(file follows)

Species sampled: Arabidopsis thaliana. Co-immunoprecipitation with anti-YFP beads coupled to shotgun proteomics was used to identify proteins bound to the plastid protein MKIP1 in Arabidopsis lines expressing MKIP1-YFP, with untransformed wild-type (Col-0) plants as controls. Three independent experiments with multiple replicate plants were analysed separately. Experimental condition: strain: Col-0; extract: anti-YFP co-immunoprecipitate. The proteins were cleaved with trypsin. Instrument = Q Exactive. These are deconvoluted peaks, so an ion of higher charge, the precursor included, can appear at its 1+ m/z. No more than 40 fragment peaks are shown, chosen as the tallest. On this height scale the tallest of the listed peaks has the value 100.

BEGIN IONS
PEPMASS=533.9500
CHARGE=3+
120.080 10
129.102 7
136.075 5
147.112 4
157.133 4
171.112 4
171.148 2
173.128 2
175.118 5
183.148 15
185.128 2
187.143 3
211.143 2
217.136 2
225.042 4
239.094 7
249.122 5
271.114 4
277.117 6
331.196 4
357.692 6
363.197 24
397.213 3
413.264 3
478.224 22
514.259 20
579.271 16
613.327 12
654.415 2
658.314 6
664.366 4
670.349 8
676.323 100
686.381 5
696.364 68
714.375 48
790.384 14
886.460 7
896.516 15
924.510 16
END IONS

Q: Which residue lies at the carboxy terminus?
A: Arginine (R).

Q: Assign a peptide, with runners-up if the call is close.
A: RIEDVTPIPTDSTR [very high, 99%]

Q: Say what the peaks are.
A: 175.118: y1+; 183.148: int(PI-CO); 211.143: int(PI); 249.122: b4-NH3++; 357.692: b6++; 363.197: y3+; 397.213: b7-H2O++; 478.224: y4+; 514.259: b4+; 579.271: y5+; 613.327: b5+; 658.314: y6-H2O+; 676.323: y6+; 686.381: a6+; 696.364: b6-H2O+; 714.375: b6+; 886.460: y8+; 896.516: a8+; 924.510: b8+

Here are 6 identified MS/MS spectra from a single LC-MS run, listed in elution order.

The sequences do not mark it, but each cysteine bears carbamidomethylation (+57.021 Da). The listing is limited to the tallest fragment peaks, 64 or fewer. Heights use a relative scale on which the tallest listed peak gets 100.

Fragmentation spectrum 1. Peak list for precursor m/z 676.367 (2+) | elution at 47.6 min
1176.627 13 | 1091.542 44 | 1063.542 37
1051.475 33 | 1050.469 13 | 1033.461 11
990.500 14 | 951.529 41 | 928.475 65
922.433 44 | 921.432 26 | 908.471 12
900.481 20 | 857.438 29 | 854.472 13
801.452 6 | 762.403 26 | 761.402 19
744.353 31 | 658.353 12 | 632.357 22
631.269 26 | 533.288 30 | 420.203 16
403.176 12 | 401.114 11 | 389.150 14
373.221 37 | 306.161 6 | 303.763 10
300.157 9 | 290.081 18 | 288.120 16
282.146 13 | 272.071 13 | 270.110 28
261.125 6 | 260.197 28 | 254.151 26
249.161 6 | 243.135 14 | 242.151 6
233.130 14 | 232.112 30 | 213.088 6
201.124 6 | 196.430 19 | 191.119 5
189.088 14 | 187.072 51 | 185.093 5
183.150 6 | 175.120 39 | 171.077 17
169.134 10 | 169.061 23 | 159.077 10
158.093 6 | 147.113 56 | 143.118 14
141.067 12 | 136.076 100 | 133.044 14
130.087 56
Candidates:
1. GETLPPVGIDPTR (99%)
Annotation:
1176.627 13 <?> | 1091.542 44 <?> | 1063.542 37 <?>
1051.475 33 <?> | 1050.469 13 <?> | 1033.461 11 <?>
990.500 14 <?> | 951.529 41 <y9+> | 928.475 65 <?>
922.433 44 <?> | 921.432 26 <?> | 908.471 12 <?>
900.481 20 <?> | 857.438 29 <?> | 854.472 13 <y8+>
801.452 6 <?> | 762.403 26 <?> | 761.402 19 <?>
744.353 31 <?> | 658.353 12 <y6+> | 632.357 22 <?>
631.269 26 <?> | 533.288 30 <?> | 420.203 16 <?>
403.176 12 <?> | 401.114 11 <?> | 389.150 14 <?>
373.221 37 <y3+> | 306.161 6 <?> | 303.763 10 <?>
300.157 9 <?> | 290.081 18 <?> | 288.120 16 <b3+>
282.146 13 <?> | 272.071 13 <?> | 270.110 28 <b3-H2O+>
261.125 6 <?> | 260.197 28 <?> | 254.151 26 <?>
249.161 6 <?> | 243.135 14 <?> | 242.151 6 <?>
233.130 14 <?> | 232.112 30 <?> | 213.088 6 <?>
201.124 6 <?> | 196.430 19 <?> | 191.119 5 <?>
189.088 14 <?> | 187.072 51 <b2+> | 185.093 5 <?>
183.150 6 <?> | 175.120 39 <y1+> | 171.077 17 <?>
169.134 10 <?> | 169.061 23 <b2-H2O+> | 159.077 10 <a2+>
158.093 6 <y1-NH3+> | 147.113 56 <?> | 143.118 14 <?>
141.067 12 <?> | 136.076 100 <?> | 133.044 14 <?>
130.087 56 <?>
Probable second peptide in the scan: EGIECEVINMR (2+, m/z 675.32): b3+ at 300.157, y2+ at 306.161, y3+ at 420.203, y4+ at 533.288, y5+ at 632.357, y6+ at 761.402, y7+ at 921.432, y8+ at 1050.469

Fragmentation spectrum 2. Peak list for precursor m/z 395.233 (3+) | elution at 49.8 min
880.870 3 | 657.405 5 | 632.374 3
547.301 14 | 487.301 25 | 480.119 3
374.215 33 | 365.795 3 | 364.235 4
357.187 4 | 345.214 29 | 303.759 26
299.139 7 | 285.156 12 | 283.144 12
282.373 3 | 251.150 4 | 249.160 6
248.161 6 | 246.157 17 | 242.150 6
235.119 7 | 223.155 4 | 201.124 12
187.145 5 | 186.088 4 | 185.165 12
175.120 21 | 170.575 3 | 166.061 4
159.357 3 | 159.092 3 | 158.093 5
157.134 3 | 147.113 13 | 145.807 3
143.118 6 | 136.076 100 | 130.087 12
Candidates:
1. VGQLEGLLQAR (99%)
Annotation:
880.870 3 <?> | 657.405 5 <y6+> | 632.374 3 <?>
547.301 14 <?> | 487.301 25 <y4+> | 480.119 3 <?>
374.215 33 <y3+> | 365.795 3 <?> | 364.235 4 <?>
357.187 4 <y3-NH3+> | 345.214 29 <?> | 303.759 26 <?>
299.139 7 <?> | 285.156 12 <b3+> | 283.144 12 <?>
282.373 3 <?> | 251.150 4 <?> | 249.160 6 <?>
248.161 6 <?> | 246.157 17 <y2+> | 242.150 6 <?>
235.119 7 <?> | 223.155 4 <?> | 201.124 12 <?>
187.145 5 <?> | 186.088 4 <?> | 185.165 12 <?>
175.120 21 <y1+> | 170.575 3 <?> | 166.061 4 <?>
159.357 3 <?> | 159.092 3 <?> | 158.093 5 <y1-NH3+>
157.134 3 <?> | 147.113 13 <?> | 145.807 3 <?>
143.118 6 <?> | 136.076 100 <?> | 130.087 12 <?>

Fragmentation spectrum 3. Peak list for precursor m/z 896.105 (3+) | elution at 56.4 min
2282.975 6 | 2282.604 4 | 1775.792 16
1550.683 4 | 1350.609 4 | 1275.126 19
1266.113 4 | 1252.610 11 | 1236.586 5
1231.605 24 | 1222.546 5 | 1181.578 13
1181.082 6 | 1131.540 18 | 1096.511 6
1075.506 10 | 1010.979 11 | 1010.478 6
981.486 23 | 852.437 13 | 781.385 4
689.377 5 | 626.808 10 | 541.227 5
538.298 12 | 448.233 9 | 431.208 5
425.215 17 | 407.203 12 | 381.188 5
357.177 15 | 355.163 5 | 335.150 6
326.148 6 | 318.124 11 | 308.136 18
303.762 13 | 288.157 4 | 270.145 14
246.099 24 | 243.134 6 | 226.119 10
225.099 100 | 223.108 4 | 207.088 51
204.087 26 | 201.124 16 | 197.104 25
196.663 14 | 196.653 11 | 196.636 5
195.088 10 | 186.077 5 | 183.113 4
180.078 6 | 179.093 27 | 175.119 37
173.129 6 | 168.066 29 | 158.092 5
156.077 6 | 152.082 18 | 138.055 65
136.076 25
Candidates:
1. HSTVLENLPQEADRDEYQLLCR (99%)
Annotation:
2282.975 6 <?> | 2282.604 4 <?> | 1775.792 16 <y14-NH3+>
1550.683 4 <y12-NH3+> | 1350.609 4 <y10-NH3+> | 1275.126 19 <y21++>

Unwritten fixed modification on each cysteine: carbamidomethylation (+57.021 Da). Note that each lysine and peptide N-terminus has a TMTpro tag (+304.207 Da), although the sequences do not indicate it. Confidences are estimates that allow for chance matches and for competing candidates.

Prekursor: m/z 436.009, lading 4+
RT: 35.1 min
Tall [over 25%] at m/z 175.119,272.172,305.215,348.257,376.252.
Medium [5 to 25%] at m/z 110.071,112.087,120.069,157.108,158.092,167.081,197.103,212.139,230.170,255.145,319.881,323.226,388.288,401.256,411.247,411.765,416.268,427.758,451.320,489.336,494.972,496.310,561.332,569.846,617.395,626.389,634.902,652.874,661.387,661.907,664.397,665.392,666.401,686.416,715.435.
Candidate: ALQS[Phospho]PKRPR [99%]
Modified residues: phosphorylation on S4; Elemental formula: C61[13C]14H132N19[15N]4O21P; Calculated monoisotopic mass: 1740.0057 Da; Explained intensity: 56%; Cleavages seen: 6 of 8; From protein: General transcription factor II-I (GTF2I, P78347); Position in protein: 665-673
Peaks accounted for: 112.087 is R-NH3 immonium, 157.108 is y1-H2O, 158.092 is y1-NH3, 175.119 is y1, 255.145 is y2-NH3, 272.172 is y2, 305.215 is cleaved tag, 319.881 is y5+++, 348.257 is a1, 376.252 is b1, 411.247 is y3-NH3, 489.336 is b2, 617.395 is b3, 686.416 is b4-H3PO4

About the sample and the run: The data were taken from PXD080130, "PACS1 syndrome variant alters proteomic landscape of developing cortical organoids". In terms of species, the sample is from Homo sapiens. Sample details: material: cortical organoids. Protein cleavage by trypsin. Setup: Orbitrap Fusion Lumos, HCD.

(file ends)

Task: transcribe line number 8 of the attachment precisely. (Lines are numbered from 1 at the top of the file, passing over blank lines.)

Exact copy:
147.112 4